A press release describes Thérèse as "one of the first post-Passion projects to meet Hollywood's newly piqued interest in religious film." Clearly the producers hope that this is the "right moment" for such a film. And it may be, at least for Roman Catholics, among whom Thérèse of Lisieux (the "Little Flower") is the most recognizable and popular saint of modern times.
As an evangelical Protestant, however, I felt as I watched this first full-length English-language film portrayal of the young lady of Lisieux that I had somehow wandered into a theater playing a foreign film without subtitles. Something was being communicated just below the surface here, I thought, in telegraphic symbols and catchphrases, but I was too dense to quite catch the deeper meaning. I felt uncomfortable, as if I sat with a sign around my neck reading "clueless Protestant."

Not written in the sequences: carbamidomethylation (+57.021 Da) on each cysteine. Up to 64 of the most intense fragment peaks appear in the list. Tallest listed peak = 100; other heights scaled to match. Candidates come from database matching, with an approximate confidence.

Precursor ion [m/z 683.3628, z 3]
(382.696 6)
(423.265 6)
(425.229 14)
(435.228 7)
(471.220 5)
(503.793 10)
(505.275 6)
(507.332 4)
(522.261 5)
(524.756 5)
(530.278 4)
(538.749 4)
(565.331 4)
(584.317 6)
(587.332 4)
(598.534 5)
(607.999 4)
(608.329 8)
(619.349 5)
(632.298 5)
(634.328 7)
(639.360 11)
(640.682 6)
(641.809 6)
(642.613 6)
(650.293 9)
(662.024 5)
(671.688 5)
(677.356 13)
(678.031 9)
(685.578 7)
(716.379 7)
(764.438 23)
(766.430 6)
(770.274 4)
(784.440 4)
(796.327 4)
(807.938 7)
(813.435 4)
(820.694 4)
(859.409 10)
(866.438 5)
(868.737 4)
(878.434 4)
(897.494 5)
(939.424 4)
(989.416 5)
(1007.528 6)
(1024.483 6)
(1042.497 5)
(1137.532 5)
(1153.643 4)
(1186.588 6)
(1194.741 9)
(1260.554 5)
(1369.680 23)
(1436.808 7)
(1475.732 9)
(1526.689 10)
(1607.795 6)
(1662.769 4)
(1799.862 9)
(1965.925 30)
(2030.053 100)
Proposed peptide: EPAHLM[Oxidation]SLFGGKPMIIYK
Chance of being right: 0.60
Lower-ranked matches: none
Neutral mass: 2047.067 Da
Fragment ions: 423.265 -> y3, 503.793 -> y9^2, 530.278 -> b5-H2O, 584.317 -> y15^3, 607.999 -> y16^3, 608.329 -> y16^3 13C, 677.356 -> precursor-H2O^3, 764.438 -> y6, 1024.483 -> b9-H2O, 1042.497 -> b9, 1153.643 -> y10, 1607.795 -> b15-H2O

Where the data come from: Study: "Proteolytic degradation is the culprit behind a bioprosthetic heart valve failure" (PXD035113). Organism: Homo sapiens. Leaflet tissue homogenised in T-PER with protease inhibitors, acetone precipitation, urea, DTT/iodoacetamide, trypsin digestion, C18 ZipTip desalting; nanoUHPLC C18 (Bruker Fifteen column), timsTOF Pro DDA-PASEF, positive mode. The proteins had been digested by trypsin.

As a student of Christian history with a desire to see more deeply into the many traditional ways of being Christian, I kept hoping I'd be let in on the secret. But the plot, characterization, and dialogue barely skimmed the surfaces—failing to show us why a young girl yearned so deeply to enter a monastery at the age of 15 that she importuned the Pope himself; how she was able to travel from despair at her own lack of heroic sanctity to joy in self-denial and small acts of kindness; and how those who witnessed her death—an agonizing wasting-away from tuberculosis—found redemptive value in her suffering.
In the film's early frames we meet the tight-knit Martin family at their modest French estate. The father, Louis, is forever reading Scripture to his five daughters. His vocation—never shown in the movie—is that of watchmaker, ...1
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Thérèse: The Story of Saint Thérèse of Lisieux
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